My returning guest on this program is noted neuropsychiatrist and New York Times best-selling author Dr. Daniel Siegel. His new book is Mind: A Journey to the Heart of Being Human, in which he offers a definition of mind that illuminates how, what, when, where, and even the why of who we are, of what mind is, and what the mind’s self has the potential to become.
My returning guest on this program is Wired magazine senior maverick Kevin Kelly. Author of numerous books, and writer for such publications as The New York Times, The Economist, Science, Time, and the Wall Street Journal, his most recent book is The Inevitable: Understanding the 12 Technological Forces that Will Shape Our Future, in which he argues that much of what will happen in the next thirty years is inevitable, driven by technological trends that are already in motion, and that will revolutionize the way we buy, work, learn, and communicate with each other.
My guest on this program is Paul Pierson. He is the John Gross Professor of Political Science at the University of California at Berkeley, and co-author with Jacob Hacker of American Amnesia: How the War on Government Led Us to Forget What Made America Prosper.They explore how America’s prosperity has long rested on robust capitalist enterprise, supported, supplemented, and regulated by government. This “mixed economy” channeled the powerful but volatile engine of capitalism into broad-based growth and healthy social development. But the anti-government advocates have undermined this productive and necessary relationship.
My guest on this program is Thomas Frank, author of numerous books, including The Wrecking Crew, What’s the Matter with Kansas? and Pity the Billionaire about which he appeared on this program in September of 2012. He is the founding editor of The Baffler, and has written for other publications. He joins us today to talk about his new book, Listen, Liberal – or – What Ever Happened to the Party of the People?
My guest on this program is philosopher Susan Neiman author of Why Grow Up? Subversive Thoughts for an Infantile Age. Drawing on thinkers such as Kant, Rousseau and Arendt, she shows that genuine adulthood, not permanent youth, is a subversive ideal worth striving for. She received her Ph.D. from Harvard, and was a professor at both Yale and Tel Aviv University. She is currently the director of the Einstein Forum in Potsdam, which presents innovative, international and multidisciplinary thinkers to the public in conferences, workshops, panel discussion, and presentations.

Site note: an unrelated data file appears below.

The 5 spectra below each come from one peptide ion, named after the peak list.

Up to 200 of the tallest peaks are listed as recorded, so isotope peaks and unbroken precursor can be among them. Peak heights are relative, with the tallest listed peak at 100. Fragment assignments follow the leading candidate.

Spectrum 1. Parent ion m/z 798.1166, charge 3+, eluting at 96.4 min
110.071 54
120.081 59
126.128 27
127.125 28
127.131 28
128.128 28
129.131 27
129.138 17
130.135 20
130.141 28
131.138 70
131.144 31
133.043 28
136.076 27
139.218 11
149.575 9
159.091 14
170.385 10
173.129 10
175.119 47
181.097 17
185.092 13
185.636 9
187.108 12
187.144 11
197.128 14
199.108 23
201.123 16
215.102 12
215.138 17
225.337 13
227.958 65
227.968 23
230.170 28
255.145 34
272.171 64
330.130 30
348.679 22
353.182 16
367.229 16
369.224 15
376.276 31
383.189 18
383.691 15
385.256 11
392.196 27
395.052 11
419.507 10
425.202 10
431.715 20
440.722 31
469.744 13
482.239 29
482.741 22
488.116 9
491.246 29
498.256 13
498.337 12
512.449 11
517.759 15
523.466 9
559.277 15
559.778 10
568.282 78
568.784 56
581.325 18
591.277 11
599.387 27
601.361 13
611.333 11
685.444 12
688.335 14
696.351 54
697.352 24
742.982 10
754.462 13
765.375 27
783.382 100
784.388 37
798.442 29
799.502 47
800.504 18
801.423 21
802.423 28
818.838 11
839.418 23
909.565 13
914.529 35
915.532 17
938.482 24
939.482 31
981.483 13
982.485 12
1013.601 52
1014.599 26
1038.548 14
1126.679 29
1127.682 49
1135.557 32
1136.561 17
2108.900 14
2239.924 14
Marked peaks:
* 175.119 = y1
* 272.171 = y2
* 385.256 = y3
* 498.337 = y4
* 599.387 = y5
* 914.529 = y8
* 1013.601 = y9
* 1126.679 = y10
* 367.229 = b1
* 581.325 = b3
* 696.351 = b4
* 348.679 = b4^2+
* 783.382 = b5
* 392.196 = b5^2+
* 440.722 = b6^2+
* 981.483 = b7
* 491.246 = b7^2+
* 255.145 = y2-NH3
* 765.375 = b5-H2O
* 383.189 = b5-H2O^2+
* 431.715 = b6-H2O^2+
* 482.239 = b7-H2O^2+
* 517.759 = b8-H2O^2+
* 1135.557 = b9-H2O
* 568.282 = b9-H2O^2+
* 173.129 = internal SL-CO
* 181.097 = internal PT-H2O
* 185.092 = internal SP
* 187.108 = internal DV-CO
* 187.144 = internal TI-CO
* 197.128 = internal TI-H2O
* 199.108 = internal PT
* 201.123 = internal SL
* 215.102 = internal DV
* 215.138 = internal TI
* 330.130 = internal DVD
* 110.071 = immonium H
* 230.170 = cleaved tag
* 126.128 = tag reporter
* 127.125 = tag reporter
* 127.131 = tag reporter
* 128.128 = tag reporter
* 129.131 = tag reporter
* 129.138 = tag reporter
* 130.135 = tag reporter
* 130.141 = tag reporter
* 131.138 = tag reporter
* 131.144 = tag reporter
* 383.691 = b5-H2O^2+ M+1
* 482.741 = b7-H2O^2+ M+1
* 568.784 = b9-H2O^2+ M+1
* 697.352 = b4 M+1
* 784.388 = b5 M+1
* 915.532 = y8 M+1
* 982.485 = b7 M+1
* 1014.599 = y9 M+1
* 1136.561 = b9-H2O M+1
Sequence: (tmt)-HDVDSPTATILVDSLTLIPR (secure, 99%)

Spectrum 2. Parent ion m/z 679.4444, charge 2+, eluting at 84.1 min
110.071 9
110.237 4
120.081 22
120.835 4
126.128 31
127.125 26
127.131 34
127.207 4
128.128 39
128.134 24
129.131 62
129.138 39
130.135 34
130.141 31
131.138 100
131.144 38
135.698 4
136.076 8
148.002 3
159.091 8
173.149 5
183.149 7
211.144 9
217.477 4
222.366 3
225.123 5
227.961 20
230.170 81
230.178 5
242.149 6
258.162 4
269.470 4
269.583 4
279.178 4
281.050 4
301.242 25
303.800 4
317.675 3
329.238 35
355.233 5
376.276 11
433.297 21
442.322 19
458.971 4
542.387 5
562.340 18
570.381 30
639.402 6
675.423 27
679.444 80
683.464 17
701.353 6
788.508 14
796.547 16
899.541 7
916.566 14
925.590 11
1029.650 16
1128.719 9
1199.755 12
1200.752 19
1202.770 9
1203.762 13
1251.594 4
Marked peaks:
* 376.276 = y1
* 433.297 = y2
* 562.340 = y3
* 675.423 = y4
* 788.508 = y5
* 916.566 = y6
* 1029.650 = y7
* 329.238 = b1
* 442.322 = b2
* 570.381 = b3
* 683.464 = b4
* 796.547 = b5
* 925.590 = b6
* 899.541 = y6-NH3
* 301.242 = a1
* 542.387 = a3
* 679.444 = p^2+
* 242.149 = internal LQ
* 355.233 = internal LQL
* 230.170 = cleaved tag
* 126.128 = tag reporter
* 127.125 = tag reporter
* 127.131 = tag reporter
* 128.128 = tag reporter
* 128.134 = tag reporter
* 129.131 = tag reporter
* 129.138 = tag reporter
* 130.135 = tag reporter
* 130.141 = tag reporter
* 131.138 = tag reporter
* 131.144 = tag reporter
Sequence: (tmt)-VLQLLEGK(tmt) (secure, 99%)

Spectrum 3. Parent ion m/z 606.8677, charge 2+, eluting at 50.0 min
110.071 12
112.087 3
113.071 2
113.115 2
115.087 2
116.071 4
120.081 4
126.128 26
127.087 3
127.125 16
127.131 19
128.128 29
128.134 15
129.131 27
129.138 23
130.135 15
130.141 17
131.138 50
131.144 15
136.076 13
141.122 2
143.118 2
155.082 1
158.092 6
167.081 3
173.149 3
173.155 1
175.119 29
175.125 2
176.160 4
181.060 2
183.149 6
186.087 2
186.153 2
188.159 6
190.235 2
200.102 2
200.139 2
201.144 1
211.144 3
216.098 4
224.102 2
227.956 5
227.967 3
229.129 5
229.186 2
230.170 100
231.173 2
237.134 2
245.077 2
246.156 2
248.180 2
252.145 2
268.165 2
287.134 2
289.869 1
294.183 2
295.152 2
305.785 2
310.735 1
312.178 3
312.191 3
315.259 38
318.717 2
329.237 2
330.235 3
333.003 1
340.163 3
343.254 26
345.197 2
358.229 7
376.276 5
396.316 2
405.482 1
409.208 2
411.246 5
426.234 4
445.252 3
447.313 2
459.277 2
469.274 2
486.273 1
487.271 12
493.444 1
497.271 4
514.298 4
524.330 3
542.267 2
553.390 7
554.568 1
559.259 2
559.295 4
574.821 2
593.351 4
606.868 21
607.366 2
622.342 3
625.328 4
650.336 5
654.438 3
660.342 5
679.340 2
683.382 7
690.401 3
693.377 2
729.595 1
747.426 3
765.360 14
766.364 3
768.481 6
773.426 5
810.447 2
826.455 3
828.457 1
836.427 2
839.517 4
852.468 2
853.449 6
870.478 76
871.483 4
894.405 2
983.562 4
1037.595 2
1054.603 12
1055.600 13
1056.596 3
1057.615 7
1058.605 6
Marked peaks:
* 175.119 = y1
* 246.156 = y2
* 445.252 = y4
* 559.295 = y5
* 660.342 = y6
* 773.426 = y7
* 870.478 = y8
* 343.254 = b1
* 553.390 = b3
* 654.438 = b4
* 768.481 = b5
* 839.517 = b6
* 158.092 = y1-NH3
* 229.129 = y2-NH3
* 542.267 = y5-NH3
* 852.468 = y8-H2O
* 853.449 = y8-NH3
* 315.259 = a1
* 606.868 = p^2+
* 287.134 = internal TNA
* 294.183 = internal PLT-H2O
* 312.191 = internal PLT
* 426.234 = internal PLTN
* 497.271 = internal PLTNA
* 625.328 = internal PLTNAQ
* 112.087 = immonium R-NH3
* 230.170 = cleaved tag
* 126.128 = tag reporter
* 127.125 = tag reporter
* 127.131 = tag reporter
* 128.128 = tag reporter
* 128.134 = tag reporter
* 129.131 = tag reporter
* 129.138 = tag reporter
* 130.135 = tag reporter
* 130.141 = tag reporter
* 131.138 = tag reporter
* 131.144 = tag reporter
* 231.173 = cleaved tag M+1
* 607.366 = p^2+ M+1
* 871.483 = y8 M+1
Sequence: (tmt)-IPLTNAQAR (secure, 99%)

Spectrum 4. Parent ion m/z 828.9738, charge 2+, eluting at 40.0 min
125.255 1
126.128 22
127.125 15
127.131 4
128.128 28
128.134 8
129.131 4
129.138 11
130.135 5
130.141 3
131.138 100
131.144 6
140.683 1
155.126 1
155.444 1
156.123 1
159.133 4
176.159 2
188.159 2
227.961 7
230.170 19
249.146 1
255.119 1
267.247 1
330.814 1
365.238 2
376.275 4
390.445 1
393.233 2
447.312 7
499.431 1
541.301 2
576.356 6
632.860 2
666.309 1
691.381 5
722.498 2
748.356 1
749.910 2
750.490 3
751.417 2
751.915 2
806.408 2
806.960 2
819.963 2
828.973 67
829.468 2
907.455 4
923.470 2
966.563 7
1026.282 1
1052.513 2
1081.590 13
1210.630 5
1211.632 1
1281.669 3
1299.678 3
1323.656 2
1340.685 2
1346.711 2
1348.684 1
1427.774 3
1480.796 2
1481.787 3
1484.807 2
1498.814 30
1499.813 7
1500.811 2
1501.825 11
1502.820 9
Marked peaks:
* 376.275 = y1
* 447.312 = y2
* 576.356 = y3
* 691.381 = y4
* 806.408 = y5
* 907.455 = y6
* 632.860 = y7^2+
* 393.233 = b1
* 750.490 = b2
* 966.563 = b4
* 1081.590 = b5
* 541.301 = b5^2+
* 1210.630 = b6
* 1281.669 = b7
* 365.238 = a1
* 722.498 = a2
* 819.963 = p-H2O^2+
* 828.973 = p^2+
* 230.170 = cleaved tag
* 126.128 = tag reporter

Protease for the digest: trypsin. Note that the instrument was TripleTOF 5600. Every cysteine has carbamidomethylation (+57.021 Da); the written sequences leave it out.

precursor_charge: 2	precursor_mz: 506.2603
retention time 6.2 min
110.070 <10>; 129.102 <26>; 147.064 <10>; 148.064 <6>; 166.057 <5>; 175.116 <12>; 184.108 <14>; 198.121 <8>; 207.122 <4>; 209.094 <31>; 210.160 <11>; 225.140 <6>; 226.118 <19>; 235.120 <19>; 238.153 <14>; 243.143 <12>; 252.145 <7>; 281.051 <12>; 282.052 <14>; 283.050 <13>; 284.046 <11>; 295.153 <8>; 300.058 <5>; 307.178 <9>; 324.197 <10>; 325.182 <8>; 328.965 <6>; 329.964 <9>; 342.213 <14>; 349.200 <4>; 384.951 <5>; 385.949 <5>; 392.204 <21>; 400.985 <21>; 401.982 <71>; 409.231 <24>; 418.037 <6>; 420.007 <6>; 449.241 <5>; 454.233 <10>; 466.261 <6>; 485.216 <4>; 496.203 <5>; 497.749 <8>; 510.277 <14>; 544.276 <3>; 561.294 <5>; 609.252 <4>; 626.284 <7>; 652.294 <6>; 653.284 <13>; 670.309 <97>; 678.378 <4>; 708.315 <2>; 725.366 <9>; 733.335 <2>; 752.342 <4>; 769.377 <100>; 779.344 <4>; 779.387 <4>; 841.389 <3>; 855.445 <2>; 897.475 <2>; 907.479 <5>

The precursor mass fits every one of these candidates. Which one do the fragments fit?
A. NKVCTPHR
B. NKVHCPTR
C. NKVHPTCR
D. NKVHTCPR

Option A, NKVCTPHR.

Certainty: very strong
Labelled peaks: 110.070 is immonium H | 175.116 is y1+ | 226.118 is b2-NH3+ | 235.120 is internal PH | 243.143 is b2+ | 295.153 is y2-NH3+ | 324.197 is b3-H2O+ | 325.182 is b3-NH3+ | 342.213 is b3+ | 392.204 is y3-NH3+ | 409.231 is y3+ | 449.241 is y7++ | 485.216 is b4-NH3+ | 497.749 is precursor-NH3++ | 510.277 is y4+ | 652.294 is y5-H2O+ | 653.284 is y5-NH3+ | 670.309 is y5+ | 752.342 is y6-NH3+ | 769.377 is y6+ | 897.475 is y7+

My guest on this program is Anders Ericsson, a Conradi Eminent Scholar and professor of psychology at Florida State University. Considered the world’s reigning expert on expertise, inventor of the 10,000-hour rule, and an expert on the field of professional development, his recent book, Peak: Secrets from the New Science of Expertise, provides a new look at how we can all step up our game and become experts in our fields.
My guest on this program is Michael Waldman, president of the Brennan Center for Justice at NYU School of Law, a nonpartisan law and policy institute that works to improve the systems of democracy and justice. He was director of speechwriting for President Bill Clinton from 1995 to 1999 and has authored several books, including The Second Amendment, My Fellow Americans, and POTUS Speaks. His most recent book is The Fight to Vote, which takes a succinct and comprehensive look at a crucial American Continue reading
My guests on this program are Peter Catapano and Simon Critchley, editors of The Stone Reader: Modern Philosophy in 133 Arguments. The book is derived from the popular New York Times philosophy series, The Stone, first launched online in 2010. It has attracted millions of readers through its accessible examination of universal topics like the nature of science, consciousness and morality, while also probing more contemporary issues such as the morality of drones, gun control and the gender divide. Peter Catapano has been an editor at The New York Times since 2005. Simon Critchley is a best-selling author and the Hans Jonas Professor of Philosophy at the New School for Social Research.
My guest on this program is journalist Dale Russakoff, author of The Prize, Who’s in Charge of America’s Schools, in which she delivers a riveting drama of our times, encompassing the rise of celebrity politics, big philanthropy, extreme economic inequality, the charter school movement, and the struggles and triumphs of schools in one of the nation’s poorest cities.
My guest on this program is Marcia Bartusiak, Professor of the Practice, Graduate Program in Science Writing, Massachusetts Institute of Technology, and the award-winning author of five previous books. We’ll be talking about her most recent, Black Hole: How an Idea Abandoned by Newtonians, Hated by Einstein, and Gambled on by Hawking Became Loved. It examines the history of an idea, and tells the story of the fierce black Continue reading